West Virginians could get stuck cleaning up the coal industry’s messes

This article was produced with ProPublica as part of its Local Reporting Network initiative. Sign up for Dispatches to get stories like this one as soon as they are published.

West Virginia’s fund to clean up abandoned coal mines is in such dire shape that it threatens to stick taxpayers with hundreds of millions — perhaps even billions — of dollars in cleanup costs. And yet, little is being done to turn things around.

The bankruptcy of just one significant mining company could wipe out the fund, according to the state’s top regulatory official. And auditors for the Republican-controlled Legislature said at least five major companies were “at risk” of dumping cleanup costs on the state.

At $15 million, the state’s fund for restoring land is at its lowest level in more than 20 years. The program’s latest published actuarial report in 2022 warned that a related water cleanup trust fund will lose half its balance over the next 10 years.

These are costs the coal industry was supposed to cover. Unreclaimed mine sites can not only damage the environment but also endanger coalfield residents who live nearby. Coal waste dams sometimes leak or break, flooding downstream communities. Cliffs of rock and debris left behind after mining can collapse. Runoff that isn’t contained or treated often poisons fish or water supplies.

This crisis is emerging in other coal states like Kentucky, Ohio, Pennsylvania and Virginia, which have also had problems with their mine reclamation programs. But West Virginia offers perhaps the clearest and most troubling portrait of what could happen as the coal industry’s decline continues.

The state fund’s problems have been depicted as a recent phenomenon tied to a wave of coal company bankruptcies over the past decade. But a detailed review by Mountain State Spotlight and ProPublica reveals that they are far from that.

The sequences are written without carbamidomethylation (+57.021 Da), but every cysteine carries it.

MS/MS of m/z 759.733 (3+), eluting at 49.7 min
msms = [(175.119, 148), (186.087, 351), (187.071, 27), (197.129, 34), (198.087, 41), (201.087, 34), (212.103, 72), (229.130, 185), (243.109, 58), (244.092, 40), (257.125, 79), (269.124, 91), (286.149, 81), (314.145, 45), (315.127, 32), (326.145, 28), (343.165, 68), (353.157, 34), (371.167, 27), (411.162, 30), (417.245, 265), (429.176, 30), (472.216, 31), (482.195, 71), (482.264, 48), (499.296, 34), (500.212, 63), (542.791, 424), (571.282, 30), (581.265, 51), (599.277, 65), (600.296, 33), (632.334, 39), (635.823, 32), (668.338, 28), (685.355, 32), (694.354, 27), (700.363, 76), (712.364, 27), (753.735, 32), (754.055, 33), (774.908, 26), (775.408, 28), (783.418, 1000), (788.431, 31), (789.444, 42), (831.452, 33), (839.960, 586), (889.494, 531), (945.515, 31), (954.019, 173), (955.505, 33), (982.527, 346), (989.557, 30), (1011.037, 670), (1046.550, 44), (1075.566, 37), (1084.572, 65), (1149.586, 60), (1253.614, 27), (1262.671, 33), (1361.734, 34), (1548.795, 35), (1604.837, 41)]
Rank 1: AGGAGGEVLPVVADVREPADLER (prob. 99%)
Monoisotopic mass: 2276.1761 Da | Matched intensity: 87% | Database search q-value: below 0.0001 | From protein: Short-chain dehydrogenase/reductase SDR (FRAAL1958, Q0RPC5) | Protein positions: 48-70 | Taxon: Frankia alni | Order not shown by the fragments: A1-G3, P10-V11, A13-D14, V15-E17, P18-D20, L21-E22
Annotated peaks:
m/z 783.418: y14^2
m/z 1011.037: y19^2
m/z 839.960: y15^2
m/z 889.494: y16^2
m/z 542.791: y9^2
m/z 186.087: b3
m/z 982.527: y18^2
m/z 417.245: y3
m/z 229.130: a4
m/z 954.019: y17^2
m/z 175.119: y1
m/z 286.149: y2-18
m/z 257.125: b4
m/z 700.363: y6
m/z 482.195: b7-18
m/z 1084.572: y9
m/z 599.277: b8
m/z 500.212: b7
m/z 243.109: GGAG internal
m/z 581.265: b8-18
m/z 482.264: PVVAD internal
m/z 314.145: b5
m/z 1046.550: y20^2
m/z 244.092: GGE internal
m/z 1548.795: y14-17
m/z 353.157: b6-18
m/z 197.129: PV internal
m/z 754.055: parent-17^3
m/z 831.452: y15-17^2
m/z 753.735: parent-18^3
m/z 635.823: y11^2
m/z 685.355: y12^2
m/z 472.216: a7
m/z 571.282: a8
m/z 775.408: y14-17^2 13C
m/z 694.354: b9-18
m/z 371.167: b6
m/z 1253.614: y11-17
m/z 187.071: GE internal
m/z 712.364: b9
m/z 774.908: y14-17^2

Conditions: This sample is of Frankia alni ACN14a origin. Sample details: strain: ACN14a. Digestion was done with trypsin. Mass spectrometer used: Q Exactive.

Coal stockpiles at a transfer station in Wharton, West Virginia. Coal production has declined dramatically over the past decade in the face of cheaper natural gas and renewable energy sources. (Dane Rhys, special to ProPublica)

State and federal officials have been warned repeatedly over the past 40 years that this reckoning was coming but have failed to prepare for it. Again and again, the review found, auditors questioned whether West Virginia’s reclamation program would have adequate funding.

But neither state lawmakers nor regulators required coal companies to have enough reclamation bonds as insurance should they go belly up. Nor did legislators raise the tax on coal production enough to make up the difference. Federal officials in both Republican and Democratic administrations who were supposed to oversee the state program cautioned there were problems but didn’t step in.

Just two years ago, West Virginia’s legislative leaders ignored recommendations from their own auditors to bolster the fund. Instead, they called for an $8 billion bailout from the federal government. And last month, Gov. Jim Justice’s administration removed a key critic from an advisory panel that monitors the fund, just as the group was about to review a new study on the fund’s future health. The governor’s office did not respond to a request for comment.